By Turna Ray
Qiagen and Eli Lilly have partnered to develop and commercialize a molecular diagnostic that will help pick out best responders to a blood cancer drug that is in early development in Lilly's pipeline.
The blood cancer drug, which targets the Janus kinase 2 gene, is currently in Phase I development, according to Lilly's pipeline posted online. The JAK2 gene has been previously associated with myeloproliferative neoplasms, a type of blood cancer that induces aberrant growth in blood cells. It is estimated that approximately 50 percent of patients with myelofibrosis carry the JAK2 V617F mutation.
Under the terms of the deal, Qiagen and Lilly will partner to take the JAK2 diagnostic through clinical trials and work together to manufacture and launch the test alongside the drug. Qiagen did not disclose the financial terms of its collaboration with Lilly.
Qiagen gained exclusive rights to the JAK2 biomarker through an agreement with Ipsogen, a French company that Qiagen is in the process of acquiring. "Getting access to the exclusive rights to JAK2 was certainly a key aspect for the acquisition of Ipsogen in the first place," a Qiagen spokesperson told PGx Reporter.
The spokesperson noted that Ipsogen has developed two JAK2 assays, the MutaSearch qualitative assay and the MutaQuant quantitative assay. The MyeloProliferative Disorders Research Consortium is currently using the MutaQuant assay in two international trials. The companion test being developed for Lilly's compound will differ from Ipsogen's existing diagnostics in that it will both quantitatively and qualitatively assess the JAK2 V617F mutation.
Qiagen's JAK2 diagnostic will be specifically optimized for sample types treated with the Lilly drug and for use on the company's Rotor-Gene Q PCR platform. While there are laboratories that currently offer JAK2 V617F analysis as a lab-developed test, Qiagen's JAK2 companion test will have to be reviewed and cleared by the US Food and Drug Administration. The company "also intends to seek regulatory approval for full automation of the workflow on the QIAsymphony RGQ," according to a Qiagen statement.
The deal between Lilly and Qiagen is not an exclusive arrangement, and as such, Qiagen is free to collaborate with other drug developers who are developing treatments that target JAK2.
"The JAK2 pathway is considered to bring high value to drug development in terms of defining and directing the right therapies for patients, and therefore represents a very important target of R&D initiatives in the pharmaceutical industry," Qiagen said in a statement.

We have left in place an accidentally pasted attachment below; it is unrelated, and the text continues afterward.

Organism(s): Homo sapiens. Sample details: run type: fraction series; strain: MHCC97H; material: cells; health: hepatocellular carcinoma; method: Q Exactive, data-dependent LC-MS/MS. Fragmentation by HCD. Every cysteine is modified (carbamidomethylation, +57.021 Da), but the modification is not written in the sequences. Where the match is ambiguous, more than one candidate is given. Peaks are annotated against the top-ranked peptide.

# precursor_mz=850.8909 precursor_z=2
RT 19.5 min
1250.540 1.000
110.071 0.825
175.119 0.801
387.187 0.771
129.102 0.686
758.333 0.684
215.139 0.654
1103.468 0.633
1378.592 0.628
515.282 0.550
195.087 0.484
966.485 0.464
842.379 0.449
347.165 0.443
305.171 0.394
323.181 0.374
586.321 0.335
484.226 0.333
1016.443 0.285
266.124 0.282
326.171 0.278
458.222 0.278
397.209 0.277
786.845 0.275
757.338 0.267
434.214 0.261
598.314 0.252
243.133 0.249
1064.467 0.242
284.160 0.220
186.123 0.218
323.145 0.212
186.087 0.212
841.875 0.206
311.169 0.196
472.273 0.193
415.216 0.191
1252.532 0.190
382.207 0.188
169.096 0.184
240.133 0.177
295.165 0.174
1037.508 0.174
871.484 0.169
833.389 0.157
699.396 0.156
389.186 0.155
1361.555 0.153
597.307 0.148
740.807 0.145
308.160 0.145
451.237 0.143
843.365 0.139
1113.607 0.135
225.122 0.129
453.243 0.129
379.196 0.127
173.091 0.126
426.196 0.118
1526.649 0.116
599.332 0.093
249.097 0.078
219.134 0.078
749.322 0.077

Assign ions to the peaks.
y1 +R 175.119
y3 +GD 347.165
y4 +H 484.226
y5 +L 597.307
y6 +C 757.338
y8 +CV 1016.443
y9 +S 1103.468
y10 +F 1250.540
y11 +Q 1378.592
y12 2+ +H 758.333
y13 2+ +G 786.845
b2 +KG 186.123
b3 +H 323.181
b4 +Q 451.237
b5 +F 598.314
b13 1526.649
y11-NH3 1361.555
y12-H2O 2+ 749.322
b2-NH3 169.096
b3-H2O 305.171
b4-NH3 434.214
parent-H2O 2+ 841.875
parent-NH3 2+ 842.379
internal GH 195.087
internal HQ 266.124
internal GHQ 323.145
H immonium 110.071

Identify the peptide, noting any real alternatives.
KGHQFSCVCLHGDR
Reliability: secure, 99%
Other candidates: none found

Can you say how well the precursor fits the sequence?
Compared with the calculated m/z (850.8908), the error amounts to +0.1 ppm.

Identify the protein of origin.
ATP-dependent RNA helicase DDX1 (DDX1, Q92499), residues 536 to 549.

A number of JAK inhibitors are being developed by various drug firms. For example, Sanofi-Aventis, through its acquisition of TargeGen last year, gained TG101348, a JAK2 inhibitor that is being developed as a primary and secondary treatment for myelofibrosis and polycythemia vera. Additionally, last year, researchers from MD Anderson Cancer Center, the Mayo Clinic, and Incyte published data in the New England Journal of Medicine from a Phase I/II study investigating Incyte/Novartis' JAK2 inhibitor INCB018424.
In this study, researchers led by MD Anderson's Srdan Verstovsek found that INCB018424 caused dose-dependent suppression of STAT3, a marker of JAK signaling, in patients with wild-type JAK2 and in those with the JAK2 V617F mutation. When patients were giving a 15 mg starting dose of the drug and then had their doses individually titrated thereafter, 17 out of 33 study participants, or 52 percent, experienced an objective response that lasted for a year or more. The therapy caused grade 3/4 adverse events, most commonly myelosuppression, in less than 10 percent of patients.
Separately, Pfizer's tofacitinib, which inhibits the JAK3 enzyme, is being developed as a treatment for rheumatoid arthritis. In April, Pfizer announced results from two Phase III studies showing that tofacitinib reduced patients' rheumatoid arthritis symptoms compared to placebo. The drug developer has not announced that it is using a companion test in the development program for tofacitinib.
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